Agri Business

Pulses may turn costlier on fall in output, imports

Our Bureau Kolkata | Updated on December 22, 2011 Published on December 22, 2011


The prices of pulses in the country may move up by 10-20 per cent over the next two to three months on account of a drop in production and a likely fall in imports this year. An estimated 5 per cent decline in rabi crop coupled with the 10 per cent decline in the kharif pulses is set to bring down the total production by about 7 per cent, Mr Bimal Kothari, vice-president, India Pulses and Grains Association (IPGA) said.

The production is likely to be 17 million tonnes in the crop year 2011-12, against the initial estimate of 18.5 million tonnes.

Rabi crop accounts for almost 60-70 per cent of the total production of pulses in the country (which stands roughly at about 18 million tonne on an average) while kharif crop accounts for the rest 35-40 per cent.


“There has been a 10 per cent decline in kharif production this year on account of adverse weather conditions in some parts of the country. Another 5 per cent drop is expected in the rabi production (the harvesting for which will begin in the second week of January) thereby taking the total drop in production to about 7-8 per cent,” Mr Kothari told newspersons. He was here to promote the IPGA-organised Global Pulses Conclave 2012 to be held in Mumbai in February next year.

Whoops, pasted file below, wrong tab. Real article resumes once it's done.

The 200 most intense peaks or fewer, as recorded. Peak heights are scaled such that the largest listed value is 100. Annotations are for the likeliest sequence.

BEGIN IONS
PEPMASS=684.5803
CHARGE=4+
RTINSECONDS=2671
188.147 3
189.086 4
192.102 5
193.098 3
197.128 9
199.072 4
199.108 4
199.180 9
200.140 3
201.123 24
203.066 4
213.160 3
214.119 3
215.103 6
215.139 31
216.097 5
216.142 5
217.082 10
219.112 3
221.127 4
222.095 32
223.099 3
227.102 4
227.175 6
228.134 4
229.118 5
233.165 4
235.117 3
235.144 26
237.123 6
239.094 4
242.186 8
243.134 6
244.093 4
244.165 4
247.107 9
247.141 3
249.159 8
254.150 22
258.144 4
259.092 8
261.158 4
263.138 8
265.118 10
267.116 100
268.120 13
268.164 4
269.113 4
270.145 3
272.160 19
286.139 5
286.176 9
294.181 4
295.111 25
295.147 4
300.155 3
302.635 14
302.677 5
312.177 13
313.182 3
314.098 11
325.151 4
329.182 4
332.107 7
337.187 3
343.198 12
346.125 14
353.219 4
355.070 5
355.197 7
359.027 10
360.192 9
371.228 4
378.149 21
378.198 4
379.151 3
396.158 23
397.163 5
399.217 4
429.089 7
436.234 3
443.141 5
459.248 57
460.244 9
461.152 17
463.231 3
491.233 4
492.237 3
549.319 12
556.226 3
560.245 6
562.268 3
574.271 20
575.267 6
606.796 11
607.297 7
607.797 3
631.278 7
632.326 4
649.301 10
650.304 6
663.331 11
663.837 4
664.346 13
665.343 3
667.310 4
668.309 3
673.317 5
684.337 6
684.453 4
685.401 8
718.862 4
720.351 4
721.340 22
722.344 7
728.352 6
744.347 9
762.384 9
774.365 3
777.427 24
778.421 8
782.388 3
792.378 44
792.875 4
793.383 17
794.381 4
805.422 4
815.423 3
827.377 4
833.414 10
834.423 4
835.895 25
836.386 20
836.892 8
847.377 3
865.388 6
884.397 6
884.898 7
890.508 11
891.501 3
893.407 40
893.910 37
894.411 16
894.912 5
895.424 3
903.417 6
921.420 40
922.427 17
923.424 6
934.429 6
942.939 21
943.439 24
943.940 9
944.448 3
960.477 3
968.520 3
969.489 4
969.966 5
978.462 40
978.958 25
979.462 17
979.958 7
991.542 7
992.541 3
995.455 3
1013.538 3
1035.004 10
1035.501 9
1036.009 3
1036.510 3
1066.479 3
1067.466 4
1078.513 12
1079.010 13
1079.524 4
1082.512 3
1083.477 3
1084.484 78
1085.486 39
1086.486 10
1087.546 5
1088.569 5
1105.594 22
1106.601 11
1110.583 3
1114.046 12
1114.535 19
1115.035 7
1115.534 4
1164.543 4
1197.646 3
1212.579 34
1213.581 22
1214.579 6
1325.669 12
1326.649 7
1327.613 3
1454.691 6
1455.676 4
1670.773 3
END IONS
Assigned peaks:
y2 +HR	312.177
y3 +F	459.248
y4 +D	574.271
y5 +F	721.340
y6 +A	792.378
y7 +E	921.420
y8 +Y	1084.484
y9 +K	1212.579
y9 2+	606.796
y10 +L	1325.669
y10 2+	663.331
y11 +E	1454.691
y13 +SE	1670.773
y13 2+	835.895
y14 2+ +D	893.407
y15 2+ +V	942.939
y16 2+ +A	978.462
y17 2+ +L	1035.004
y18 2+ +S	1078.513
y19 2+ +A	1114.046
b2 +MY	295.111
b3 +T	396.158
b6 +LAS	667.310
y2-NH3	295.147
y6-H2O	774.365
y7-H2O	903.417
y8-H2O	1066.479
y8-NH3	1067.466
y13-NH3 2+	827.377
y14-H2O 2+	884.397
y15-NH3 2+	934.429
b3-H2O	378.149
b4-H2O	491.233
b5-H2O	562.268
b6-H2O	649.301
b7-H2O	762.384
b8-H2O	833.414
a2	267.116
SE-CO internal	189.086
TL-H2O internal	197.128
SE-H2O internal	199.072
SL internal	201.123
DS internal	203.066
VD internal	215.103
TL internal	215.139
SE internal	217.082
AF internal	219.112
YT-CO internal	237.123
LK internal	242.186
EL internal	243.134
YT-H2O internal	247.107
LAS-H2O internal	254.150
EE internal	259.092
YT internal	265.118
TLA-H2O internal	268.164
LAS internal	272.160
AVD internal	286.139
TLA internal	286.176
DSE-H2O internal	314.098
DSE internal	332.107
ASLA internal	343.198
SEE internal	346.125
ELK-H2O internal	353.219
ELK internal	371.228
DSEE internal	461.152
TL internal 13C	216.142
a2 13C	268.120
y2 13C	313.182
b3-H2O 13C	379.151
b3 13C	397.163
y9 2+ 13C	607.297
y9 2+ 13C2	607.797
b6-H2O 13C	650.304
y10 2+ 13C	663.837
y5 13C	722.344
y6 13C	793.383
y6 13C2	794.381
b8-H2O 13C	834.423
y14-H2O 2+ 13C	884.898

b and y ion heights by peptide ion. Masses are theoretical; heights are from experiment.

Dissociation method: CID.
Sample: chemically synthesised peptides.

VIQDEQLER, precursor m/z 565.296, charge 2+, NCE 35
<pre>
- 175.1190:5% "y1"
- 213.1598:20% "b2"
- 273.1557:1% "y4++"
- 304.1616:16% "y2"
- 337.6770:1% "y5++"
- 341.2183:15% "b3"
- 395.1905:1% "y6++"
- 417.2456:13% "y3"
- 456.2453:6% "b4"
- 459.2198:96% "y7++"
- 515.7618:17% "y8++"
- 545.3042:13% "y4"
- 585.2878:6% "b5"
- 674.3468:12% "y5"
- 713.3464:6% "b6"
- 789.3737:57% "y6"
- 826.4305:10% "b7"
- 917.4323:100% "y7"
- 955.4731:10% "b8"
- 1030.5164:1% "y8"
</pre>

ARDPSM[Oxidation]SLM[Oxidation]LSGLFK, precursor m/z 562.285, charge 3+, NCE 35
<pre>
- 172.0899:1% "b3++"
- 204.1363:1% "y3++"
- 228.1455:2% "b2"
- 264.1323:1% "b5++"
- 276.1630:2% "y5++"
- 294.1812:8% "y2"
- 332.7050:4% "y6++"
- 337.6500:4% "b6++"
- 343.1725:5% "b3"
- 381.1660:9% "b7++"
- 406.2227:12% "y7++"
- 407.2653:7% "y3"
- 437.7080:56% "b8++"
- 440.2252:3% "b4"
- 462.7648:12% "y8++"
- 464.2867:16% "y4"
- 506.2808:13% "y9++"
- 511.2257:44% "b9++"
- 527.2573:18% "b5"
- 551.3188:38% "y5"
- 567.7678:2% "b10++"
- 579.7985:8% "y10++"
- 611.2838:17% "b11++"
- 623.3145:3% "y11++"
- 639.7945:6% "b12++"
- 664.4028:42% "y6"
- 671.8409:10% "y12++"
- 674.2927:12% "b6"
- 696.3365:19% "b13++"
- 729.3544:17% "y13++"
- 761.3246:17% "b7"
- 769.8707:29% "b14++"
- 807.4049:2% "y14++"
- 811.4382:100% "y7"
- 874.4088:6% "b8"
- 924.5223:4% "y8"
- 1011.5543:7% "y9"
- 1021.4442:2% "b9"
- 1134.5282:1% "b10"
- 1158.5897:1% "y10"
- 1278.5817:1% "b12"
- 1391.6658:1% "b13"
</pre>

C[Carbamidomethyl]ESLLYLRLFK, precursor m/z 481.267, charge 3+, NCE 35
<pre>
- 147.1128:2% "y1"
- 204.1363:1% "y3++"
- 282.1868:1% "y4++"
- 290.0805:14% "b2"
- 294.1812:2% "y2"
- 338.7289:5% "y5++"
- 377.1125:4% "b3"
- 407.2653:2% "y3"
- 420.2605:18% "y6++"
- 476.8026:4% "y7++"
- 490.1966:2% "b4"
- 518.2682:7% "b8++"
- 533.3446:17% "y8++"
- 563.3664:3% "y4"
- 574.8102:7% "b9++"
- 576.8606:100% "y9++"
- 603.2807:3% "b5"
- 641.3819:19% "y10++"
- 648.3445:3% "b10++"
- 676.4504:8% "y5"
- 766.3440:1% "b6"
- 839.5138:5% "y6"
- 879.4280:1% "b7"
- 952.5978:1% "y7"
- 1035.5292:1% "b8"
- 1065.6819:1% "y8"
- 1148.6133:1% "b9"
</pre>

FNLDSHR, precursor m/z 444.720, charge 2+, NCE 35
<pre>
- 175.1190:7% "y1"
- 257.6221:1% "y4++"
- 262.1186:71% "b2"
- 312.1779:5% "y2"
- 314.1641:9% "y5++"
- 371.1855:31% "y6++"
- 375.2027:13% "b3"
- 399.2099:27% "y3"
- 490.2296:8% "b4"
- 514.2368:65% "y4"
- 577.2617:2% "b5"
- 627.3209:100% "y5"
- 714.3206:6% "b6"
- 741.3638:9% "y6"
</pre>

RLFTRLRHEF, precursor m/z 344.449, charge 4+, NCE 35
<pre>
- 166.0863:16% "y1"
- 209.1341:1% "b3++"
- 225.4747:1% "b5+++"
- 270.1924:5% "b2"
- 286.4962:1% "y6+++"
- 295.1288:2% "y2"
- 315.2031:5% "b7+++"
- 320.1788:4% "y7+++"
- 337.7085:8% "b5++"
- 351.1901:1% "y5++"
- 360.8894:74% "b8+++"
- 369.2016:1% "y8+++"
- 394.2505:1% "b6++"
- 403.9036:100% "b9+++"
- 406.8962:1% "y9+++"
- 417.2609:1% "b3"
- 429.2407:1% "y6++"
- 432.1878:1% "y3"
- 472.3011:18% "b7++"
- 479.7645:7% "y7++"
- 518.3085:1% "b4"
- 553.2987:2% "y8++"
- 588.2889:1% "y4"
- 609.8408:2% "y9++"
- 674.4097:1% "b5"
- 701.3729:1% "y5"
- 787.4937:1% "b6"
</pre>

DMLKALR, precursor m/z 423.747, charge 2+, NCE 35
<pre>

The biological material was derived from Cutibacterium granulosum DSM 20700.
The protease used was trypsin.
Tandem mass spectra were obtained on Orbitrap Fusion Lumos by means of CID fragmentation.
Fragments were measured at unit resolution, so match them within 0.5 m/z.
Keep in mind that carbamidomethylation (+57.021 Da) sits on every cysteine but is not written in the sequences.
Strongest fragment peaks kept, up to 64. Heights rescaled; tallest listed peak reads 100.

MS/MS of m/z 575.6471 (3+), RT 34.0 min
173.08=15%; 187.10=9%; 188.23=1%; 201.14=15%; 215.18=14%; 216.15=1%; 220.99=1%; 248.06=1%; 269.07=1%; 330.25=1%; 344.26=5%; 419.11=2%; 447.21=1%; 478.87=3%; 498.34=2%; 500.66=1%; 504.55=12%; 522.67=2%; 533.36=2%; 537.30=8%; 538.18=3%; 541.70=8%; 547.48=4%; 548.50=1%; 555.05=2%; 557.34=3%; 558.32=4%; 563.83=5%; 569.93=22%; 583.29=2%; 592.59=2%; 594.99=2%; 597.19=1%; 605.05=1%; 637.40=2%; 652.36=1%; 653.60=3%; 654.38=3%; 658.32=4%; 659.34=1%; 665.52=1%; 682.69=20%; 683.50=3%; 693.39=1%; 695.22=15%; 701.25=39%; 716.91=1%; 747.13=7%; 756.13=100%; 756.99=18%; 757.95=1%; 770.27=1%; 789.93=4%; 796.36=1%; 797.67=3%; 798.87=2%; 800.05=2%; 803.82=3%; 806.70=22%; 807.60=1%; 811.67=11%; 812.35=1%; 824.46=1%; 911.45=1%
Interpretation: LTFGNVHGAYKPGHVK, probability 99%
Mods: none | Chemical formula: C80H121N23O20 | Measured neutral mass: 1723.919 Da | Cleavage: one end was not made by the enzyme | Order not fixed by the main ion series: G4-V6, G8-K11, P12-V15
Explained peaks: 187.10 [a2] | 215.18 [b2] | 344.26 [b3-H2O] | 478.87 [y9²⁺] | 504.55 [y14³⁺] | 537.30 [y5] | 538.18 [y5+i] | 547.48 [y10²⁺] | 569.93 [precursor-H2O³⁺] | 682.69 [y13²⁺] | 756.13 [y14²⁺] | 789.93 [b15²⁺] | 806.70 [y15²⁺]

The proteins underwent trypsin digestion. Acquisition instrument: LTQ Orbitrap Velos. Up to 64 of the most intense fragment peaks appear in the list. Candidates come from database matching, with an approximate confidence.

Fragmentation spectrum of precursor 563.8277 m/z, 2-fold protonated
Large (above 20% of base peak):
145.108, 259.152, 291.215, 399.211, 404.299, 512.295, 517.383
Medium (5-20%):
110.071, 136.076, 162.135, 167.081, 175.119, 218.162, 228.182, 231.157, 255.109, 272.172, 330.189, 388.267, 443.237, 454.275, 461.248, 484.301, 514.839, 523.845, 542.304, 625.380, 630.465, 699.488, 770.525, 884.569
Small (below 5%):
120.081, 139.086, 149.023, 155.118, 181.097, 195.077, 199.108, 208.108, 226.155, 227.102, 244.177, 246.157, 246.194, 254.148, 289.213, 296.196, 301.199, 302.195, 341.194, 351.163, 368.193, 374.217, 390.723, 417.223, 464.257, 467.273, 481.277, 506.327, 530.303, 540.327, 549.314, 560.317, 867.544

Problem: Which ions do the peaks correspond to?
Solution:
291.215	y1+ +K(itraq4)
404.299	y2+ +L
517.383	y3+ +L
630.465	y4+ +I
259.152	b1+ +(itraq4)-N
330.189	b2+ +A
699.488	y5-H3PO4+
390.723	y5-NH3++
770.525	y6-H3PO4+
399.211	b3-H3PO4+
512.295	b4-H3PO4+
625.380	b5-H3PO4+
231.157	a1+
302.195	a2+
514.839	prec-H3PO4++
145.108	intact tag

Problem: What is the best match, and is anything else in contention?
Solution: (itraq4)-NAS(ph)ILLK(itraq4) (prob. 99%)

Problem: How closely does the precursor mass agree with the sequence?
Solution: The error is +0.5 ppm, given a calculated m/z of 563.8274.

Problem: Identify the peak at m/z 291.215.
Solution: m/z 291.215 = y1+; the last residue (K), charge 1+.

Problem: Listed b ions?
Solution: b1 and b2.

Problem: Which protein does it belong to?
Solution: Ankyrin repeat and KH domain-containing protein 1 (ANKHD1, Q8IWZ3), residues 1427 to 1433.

The country consumes about 21 million tonnes of pulses in a year. The shortfall in production is therefore offset by imports to the tune of about 3 million tonnes. With the rupee having depreciated by almost 20 per cent since August this year, importers might be discouraged to import pulses thereby creating a demand-supply mismatch. “The drop in production coupled with the lower imports will lead to the jacking up of prices,” said Mr Anurag Tulshan, member of the association.

The low yield of pulses production was the key issue confronting the industry at present. The yield per hectare of pulses in the country was about 600 kg a hectare while it was 1,900-2,000 kg a hectare in developed countries like Canada, Mr Kothari pointed out. “The production has remained stagnant for almost last three decades. The government should take initiatives to increase the yield and productivity of the crop.”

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Published on December 22, 2011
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